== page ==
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NYS ITS GIS Program Office

Geographic Information Systems Clearinghouse

CSCIC logo

George E. Pataki - Governor
William F. Pelgrin - Director

Geographic Information System
Technology News

Winter 2004-2005

The Newsletter of the New York State GIS Coordination Program

Dutchess County
Enterprise GIS

Dutchess County has recently developed a web-based bridge among the departments that have been independently active with GIS over the past decade. The County created an enterprise GIS for departments to manage their metadata, data transfer, downloads, queries, and view GIS data. The enterprise system contains a collection of Intranet based applications that are interconnected. The system allows users to switch between applications and maintain their geographic extent as well as links to metadata. This has allowed them to build small focused applications that are easy to learn and use with architecture that has proven to be very robust, flexible,Intranet mapping application for GIS diagram and efficient for users.

As a result of the success and usefulness of the system to County employees, the County has expanded access to the enterprise GIS to other municipalities. With assistance from a NYS Local Government Records Management Improvement Fund (LGRMIF), the County was also able to finish giving access to local governments via a VPN (virtual private network) so that they too had access to the County's valuable GIS data and applications. The system is now available to the public and municipal officials at dedicated stations throughout the County.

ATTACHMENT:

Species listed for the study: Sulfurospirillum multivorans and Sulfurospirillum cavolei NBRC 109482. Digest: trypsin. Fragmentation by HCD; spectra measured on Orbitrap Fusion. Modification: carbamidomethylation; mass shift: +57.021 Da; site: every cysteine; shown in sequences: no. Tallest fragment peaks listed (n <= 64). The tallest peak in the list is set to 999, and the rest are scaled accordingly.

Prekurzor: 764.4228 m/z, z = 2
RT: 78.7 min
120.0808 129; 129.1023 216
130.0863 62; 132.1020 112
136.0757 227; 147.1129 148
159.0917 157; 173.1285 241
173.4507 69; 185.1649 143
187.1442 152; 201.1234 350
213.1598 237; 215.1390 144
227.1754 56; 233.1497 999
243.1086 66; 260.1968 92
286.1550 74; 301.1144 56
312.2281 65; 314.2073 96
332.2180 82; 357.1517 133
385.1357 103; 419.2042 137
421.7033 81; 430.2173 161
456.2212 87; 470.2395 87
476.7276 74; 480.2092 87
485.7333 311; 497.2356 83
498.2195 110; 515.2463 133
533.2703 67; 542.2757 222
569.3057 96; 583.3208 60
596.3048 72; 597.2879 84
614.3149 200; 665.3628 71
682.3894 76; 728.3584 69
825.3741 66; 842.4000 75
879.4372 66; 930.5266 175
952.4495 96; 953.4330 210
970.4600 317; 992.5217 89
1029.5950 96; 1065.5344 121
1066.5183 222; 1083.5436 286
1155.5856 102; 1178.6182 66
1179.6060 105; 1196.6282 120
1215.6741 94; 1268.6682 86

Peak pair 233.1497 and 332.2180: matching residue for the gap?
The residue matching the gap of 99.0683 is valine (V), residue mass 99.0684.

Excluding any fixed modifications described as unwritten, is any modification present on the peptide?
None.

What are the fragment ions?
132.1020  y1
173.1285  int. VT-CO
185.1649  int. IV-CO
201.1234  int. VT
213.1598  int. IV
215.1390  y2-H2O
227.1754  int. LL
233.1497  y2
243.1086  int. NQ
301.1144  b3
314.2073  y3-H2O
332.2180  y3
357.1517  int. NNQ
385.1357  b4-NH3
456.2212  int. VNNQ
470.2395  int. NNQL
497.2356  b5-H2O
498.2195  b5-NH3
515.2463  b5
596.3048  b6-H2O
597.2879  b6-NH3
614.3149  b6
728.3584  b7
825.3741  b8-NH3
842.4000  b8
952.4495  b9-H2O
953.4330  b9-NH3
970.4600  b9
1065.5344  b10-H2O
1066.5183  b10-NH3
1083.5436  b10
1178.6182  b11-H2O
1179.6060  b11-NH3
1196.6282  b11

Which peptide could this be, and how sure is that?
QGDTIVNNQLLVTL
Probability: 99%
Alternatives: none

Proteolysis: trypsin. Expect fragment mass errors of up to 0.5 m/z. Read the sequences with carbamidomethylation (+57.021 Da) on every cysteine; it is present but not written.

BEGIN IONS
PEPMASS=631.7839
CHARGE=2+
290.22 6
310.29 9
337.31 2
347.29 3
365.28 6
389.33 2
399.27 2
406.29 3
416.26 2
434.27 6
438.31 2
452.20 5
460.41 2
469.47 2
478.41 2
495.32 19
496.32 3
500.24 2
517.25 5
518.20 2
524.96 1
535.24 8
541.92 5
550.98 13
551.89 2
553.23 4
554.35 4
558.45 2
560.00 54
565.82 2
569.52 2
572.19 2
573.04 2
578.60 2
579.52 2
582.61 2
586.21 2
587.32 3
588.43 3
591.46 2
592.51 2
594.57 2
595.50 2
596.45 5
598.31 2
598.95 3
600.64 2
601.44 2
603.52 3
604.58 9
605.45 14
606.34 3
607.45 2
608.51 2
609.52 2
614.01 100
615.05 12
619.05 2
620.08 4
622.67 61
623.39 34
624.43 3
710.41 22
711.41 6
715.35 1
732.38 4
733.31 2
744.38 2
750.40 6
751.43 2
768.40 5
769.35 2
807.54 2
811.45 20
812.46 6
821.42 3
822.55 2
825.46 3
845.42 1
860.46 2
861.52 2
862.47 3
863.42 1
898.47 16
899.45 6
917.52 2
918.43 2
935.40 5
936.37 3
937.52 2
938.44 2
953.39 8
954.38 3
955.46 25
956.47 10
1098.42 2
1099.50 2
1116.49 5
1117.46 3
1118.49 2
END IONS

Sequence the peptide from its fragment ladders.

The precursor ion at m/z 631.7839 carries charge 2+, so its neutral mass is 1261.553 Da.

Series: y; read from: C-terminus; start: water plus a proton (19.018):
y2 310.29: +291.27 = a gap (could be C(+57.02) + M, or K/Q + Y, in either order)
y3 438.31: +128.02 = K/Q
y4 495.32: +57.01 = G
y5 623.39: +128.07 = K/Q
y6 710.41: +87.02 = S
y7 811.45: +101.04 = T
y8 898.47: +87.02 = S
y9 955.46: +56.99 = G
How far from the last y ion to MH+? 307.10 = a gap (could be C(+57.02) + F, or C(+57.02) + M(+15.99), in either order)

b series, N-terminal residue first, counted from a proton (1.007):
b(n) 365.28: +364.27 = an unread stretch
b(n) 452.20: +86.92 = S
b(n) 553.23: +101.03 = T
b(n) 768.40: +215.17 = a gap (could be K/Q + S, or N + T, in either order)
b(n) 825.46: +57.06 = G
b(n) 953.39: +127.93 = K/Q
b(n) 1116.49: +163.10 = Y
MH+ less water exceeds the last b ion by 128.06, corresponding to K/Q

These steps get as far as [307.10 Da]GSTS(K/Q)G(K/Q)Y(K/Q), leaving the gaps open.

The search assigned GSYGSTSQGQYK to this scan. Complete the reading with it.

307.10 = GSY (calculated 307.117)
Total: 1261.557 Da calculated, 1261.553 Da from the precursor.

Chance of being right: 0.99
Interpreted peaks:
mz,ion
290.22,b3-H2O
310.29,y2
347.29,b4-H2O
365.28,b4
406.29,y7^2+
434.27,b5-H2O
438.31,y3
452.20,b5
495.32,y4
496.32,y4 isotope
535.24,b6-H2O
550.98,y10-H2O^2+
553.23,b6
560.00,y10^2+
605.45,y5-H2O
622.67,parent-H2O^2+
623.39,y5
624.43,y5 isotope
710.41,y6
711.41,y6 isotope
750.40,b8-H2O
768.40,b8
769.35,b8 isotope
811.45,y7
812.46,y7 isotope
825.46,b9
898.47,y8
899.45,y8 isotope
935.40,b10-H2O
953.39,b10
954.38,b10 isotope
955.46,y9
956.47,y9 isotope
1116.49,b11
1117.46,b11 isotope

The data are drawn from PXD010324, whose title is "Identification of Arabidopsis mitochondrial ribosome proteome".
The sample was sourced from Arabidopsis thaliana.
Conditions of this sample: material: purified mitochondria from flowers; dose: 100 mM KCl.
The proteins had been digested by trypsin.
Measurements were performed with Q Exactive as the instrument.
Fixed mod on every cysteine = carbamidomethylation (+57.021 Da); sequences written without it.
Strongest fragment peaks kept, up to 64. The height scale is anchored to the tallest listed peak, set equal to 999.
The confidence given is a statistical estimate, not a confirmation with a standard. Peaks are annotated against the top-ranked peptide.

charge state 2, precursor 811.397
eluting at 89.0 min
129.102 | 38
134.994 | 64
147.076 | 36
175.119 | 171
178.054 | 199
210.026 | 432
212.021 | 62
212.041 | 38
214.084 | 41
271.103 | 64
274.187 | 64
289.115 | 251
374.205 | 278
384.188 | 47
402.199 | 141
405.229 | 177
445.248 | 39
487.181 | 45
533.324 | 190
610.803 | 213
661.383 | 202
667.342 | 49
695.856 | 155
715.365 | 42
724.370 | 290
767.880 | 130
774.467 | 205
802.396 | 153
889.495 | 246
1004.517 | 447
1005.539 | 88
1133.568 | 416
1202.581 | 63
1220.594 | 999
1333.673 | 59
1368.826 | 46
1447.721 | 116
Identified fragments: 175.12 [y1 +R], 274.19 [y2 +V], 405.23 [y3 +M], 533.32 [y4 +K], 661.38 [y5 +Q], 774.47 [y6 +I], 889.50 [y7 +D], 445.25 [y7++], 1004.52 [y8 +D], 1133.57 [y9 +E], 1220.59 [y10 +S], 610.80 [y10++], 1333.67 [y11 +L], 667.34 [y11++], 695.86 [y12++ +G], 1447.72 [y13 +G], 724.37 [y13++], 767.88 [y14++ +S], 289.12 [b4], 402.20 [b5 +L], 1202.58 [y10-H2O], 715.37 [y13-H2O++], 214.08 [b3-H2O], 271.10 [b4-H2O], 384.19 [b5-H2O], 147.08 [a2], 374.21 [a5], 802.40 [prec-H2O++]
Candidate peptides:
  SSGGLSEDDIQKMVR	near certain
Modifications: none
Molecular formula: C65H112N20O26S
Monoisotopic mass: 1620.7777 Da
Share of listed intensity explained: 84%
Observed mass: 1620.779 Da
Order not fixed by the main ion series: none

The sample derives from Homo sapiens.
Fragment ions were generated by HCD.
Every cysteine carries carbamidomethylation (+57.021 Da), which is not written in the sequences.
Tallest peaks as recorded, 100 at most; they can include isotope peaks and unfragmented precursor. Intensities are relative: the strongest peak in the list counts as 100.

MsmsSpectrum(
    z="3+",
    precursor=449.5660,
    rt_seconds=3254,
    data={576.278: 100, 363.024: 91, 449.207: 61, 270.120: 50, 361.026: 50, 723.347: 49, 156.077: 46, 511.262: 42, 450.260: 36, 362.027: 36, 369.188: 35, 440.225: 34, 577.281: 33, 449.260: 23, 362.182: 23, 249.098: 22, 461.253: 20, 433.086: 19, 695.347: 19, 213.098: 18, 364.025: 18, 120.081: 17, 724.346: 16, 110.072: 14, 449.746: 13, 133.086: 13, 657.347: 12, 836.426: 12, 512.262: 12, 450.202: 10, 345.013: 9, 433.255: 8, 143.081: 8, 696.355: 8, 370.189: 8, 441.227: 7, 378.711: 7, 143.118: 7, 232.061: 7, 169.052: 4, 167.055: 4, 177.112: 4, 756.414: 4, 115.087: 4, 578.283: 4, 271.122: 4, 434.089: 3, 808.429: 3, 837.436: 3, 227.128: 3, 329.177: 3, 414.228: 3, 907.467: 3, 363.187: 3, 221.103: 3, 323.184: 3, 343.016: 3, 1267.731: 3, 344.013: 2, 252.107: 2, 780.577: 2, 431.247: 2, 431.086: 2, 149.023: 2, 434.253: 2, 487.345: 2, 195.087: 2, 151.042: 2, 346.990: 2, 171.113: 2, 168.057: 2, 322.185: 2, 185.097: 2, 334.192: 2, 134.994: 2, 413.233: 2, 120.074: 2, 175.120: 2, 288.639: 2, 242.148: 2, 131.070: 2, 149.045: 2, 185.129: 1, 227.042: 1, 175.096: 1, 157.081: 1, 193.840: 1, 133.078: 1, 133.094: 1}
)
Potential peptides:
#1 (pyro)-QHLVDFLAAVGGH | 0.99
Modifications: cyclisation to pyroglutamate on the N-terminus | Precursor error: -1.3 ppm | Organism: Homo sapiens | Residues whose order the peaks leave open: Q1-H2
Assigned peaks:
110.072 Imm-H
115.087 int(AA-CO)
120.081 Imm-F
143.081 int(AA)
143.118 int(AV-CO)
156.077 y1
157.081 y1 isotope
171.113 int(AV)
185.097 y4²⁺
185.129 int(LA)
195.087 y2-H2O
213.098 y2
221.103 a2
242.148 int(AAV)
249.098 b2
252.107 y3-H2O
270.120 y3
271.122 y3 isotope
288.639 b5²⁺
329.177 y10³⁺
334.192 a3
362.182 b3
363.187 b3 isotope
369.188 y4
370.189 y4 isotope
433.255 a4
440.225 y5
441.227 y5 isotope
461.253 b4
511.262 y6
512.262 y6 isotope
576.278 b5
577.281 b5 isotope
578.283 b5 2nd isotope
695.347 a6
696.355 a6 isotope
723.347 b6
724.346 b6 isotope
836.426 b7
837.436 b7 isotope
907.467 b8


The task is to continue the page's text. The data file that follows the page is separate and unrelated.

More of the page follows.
Dutchess County continues to expand GIS with a recent Internet application that is fully integrated with the County's web site ( GeoAccess is unique when compared to some government websites, in that in addition to having basic map functionality, Dutchess County has taken their map services to the next logical step by integrating it throughout the County website. The County's webpages can retrieve a map and in turn, these webpages can also be retrieved from the map. By using this service, anyone can locate an array of sites and physical features throughout the County, such as, government offices, schools, roads, hospitals, nursing homes, historic sites and museums, landmarks, trails, recreation areas, and much more.

For more information contact Phil Thibault at


Orthoimagery Application

Ortho applications new search tool
The NYS Office of Cyber Security & Critical Infrastructure Coordination is pleased to announce the launch of a new and enhanced online orthoimagery application, (

Highlights of the new application include the addition of the 2001 Suffolk County half foot natural color imagery and the Annual Lot 3 imagery flown in 2003 (fifteen counties covering the Eastern Finger Lakes area north to Clinton County).

Ortho application pin point address

New features of the application include a search by street address option, a print option that will allow the user to add a title, subtitle and comments to a pre-formatted print display, and a measure tool that will allow the user to measure the distance between 2 points. When viewing the imagery through the application users can now choose "Download ALL imagery available for current area" in addition to the standard "Download imagery in current view." With the "Download All" option users will be provided with information on the number of orthoimagery datasets available for the area displayed in the map window as well as the ability to download the corresponding tiles from each of the available datasets. The direct download option will continue to be available for bulk download of imagery.